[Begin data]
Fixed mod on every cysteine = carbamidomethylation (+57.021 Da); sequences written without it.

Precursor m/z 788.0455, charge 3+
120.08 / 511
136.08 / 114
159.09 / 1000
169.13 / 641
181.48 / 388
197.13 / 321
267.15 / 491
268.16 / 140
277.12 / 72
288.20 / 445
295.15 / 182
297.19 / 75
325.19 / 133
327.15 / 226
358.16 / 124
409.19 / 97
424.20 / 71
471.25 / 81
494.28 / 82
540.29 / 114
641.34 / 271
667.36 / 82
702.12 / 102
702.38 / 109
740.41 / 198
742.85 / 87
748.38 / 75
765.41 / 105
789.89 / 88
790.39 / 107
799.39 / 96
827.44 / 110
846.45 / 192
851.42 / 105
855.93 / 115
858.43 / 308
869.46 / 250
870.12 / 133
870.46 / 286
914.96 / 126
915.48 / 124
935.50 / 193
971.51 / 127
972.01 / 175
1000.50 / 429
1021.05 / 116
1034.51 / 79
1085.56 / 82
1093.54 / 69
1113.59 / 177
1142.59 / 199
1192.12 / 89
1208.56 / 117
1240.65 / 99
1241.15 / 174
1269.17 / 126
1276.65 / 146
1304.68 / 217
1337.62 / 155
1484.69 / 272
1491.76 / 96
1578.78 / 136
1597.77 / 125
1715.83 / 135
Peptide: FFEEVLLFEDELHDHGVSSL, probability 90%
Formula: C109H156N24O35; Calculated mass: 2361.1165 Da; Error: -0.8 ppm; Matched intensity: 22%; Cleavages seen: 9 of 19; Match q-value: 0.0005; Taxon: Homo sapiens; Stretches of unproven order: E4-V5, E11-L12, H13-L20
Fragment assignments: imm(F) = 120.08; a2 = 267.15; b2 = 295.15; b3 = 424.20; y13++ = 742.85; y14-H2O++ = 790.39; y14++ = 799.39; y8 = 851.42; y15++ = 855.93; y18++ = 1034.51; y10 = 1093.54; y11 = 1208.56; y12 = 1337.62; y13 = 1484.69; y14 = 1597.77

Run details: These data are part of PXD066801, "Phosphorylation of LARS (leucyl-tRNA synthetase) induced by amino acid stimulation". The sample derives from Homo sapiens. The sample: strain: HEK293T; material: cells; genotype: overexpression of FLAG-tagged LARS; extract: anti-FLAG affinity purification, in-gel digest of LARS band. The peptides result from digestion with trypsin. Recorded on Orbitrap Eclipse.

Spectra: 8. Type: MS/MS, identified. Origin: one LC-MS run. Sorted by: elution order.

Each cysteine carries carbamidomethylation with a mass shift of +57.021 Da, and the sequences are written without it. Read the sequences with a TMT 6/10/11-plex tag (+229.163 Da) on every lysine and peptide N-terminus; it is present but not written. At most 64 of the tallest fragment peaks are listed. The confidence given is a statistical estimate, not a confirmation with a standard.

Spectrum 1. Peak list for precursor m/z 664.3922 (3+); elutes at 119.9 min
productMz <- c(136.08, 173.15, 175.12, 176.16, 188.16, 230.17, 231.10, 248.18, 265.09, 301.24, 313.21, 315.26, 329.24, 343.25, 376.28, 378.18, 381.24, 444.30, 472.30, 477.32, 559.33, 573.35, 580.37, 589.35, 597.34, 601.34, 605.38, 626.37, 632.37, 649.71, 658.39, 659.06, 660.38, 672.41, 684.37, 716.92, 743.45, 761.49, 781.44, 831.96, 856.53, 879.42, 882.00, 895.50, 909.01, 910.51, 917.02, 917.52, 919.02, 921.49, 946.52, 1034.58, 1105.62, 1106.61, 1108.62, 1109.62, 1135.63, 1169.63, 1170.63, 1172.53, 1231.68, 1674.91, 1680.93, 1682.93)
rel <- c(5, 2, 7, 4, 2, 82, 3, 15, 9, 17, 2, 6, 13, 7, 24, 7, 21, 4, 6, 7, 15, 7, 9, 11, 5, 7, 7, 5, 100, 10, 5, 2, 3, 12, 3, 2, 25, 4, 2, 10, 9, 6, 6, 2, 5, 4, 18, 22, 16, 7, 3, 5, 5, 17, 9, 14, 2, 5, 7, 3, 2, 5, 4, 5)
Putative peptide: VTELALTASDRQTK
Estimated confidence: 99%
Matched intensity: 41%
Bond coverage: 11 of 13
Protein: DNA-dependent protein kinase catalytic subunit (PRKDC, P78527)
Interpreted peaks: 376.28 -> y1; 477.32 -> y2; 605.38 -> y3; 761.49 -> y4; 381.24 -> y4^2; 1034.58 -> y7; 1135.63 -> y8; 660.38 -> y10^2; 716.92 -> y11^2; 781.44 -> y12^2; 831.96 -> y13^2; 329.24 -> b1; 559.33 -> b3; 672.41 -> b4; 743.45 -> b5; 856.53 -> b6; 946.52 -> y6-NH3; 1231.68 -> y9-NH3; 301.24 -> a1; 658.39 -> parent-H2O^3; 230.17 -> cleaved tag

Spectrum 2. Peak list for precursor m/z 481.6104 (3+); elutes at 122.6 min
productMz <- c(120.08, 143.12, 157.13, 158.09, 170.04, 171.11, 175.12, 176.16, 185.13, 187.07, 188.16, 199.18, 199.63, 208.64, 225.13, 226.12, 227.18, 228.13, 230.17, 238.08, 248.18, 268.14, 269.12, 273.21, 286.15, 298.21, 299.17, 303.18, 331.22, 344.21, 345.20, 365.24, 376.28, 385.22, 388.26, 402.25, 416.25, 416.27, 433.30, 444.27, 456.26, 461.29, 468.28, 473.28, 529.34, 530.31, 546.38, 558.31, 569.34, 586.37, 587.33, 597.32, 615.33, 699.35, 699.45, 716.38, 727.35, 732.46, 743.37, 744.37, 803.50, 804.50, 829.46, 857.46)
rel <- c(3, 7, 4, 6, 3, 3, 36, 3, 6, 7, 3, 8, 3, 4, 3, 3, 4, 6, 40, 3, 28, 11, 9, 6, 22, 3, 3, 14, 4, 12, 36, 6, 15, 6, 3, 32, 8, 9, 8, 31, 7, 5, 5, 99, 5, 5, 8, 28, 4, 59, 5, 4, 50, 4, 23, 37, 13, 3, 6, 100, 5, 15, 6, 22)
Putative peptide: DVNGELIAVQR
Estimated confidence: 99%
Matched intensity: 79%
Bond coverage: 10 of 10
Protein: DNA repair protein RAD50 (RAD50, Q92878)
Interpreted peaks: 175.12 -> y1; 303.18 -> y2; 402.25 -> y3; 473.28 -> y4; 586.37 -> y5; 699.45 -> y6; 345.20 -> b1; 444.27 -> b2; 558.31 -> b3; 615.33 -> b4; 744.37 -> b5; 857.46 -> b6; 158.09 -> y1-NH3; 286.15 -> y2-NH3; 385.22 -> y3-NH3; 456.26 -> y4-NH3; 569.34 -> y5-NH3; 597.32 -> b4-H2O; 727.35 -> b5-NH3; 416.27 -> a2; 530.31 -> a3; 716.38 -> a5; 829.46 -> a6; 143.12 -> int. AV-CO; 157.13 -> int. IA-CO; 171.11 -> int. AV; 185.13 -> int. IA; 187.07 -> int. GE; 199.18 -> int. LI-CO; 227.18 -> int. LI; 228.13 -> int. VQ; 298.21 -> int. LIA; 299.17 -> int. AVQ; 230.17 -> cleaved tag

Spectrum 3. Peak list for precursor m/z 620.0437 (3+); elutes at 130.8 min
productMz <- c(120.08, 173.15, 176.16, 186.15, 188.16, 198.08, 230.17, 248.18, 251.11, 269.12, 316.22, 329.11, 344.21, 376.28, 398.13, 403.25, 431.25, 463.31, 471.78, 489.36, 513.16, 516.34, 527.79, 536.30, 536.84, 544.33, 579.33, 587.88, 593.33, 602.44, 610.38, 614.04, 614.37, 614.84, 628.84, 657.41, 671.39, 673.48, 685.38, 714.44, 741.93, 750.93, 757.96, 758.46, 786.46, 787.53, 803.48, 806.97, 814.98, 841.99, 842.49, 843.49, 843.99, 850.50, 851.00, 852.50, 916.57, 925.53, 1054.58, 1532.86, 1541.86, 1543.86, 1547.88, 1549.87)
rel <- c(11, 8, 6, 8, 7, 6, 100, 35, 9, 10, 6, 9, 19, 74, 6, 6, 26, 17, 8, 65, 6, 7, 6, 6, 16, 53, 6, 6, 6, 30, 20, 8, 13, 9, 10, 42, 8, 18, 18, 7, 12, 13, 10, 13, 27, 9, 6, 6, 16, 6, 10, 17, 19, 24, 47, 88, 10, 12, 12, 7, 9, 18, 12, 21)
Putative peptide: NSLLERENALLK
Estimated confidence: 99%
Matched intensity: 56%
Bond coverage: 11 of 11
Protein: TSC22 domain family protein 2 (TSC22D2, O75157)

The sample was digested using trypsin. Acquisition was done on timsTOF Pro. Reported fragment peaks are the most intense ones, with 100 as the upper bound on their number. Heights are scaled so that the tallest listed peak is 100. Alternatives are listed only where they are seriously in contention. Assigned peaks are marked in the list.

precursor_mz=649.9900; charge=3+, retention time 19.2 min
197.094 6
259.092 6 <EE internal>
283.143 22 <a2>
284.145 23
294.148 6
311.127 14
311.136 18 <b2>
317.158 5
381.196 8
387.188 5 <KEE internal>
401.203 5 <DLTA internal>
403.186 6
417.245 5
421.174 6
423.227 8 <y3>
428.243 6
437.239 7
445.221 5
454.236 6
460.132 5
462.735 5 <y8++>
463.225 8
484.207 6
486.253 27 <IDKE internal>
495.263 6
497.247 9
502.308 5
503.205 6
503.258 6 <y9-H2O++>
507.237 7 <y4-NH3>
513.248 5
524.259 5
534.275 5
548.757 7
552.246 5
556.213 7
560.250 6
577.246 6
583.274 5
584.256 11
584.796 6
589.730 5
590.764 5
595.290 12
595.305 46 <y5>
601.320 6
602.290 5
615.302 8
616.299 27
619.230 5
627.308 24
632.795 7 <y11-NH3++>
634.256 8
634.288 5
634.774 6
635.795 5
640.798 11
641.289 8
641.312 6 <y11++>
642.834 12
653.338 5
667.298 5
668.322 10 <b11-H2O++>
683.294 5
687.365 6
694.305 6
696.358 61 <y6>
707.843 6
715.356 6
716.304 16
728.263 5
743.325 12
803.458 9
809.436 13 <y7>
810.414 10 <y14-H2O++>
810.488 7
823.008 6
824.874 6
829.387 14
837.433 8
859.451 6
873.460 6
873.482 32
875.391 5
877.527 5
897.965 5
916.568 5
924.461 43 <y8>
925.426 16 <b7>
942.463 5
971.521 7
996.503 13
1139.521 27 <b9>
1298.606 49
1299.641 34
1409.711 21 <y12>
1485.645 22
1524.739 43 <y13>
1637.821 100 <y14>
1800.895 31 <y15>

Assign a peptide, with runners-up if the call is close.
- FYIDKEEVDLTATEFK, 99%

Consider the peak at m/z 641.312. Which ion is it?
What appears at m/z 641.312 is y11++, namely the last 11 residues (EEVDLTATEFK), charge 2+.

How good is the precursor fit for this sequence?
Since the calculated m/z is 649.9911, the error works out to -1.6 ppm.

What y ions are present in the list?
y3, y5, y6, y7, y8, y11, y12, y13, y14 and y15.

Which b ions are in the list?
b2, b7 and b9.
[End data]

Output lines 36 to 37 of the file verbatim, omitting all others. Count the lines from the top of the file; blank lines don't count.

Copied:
851.42 / 105
855.93 / 115